I’ve played them all, guys. I didn’t spent a lot of time with 2 and 3 (like, Japanese 2 and 3), but I’ve played them all since the very first FF. And let me tell you something: I loved most of them, but they are not what your imagination is telling you. FF1 has ciphers for characters, as does FF3. The heroes of FF2 are not exactly the greatest or deepest, and while some storytelling finally seems to emerge in FF4 (which I am currently replaying on the PSP) those characters are pretty thin. They don’t explore anything like “depth” in the “fine literature” sense. Same for FF5 which was more about the job system than deep, meaningful narrative. FF6 seems to be the shining star for most of us who played it as FF3US back in the day, and I admit it’s one of the best FFs but it’s hardly ORCHESTRAS and ART GALLERY SHOWINGS. Don’t even get me started on FF7 (which I like less the farther I get from it) and FF8 (which I loved but is basically Final Fantasy: the Teen Drama Game). What did the FFs of the 80s, 90s, and even early 00s push in terms of boundaries? Am I supposed to think they were groundbreaking because they killed off Aerith? That’s nonsense.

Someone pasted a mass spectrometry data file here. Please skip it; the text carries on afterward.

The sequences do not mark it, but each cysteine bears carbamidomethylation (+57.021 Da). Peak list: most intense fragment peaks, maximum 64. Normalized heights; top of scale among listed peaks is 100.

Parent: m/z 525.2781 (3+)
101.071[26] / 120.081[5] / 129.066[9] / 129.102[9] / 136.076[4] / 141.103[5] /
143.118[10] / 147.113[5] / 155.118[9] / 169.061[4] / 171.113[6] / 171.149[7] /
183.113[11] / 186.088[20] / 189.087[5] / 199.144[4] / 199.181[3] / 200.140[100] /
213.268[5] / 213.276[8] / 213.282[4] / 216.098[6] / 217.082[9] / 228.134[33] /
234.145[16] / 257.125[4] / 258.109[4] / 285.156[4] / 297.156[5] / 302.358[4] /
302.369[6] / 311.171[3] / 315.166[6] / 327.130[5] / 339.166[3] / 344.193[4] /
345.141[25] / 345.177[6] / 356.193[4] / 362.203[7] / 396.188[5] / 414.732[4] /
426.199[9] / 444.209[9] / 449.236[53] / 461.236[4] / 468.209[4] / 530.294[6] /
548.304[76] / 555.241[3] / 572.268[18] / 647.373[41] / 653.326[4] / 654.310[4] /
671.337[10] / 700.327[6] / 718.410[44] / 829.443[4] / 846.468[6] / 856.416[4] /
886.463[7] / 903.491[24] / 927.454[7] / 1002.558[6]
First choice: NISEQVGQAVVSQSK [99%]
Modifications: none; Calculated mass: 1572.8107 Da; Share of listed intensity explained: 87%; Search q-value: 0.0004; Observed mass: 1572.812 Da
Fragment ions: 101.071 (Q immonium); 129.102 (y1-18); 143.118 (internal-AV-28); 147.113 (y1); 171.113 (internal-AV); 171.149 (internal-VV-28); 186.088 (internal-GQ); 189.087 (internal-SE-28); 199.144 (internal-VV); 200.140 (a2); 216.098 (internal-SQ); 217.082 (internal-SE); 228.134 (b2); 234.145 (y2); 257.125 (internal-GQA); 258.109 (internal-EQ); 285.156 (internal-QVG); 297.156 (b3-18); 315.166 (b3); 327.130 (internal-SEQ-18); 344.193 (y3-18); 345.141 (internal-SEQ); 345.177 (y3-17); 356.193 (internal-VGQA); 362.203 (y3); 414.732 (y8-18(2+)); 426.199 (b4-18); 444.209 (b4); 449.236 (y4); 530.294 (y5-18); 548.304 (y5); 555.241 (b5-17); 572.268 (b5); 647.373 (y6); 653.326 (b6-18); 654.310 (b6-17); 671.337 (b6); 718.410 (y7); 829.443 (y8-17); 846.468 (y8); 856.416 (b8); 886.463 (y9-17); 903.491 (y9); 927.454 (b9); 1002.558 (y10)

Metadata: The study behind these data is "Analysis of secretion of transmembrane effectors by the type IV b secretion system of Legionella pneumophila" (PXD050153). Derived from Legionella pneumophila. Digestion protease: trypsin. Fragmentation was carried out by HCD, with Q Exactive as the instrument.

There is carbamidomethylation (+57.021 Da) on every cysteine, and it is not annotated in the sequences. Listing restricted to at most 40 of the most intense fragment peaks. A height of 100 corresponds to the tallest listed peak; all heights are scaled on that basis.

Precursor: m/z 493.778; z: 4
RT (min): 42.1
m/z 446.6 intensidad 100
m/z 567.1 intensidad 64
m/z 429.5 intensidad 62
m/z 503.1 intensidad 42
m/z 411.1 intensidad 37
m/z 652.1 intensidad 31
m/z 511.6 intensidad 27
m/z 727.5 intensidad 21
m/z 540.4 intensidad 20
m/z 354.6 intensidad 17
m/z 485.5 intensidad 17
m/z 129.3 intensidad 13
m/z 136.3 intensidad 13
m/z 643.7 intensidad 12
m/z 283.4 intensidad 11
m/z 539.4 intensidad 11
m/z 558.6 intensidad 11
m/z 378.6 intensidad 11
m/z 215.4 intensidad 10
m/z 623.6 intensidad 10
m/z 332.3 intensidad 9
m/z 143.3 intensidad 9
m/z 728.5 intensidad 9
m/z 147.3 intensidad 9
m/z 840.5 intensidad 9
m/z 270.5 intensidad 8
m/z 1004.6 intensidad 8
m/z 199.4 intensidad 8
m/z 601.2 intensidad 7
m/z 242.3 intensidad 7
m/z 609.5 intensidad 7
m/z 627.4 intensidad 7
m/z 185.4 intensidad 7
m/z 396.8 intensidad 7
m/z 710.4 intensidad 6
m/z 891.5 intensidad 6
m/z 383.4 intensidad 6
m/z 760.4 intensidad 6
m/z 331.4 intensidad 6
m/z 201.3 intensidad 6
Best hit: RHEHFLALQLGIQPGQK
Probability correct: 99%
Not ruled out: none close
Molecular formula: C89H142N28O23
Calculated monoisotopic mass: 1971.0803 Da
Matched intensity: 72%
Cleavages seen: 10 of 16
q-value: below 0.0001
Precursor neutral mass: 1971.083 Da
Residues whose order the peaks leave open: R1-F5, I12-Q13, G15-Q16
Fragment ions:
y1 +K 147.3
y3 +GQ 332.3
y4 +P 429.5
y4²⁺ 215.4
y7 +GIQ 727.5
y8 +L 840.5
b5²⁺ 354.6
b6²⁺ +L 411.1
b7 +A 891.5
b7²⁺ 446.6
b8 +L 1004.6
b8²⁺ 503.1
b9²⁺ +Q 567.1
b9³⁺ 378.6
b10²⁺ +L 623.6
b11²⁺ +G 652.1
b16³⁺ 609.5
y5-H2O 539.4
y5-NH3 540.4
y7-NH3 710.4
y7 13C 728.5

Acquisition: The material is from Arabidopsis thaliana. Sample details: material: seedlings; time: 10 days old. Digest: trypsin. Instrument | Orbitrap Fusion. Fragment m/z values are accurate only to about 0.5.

Never mind that this is a vision of the past that reduces the FF games to novels rather than being games. I’ll be honest, a lot of what was satsifying about many of the FFs is their character design, and that they play pretty smooth for JRPGs, which can often be a clunky and unforgiving mass of confusing systems (sidenote: it’s important to have systemic depth, but FF13 is evil for withholding some of that depth until later in the game so you get a handle on it but the combat is too confusing I guess? Because whatever, FF13 critics don’t need logic). While I didn’t enjoy the gambit system of FF12 I know a lot of people who found that very rewarding and fun, considerably more than any other part of the game. But that’s not what we remember them for, in this weird High Art public nostalgia. No, it’s all about the narrative moments and the stories which are just so deep, man. So, so deep.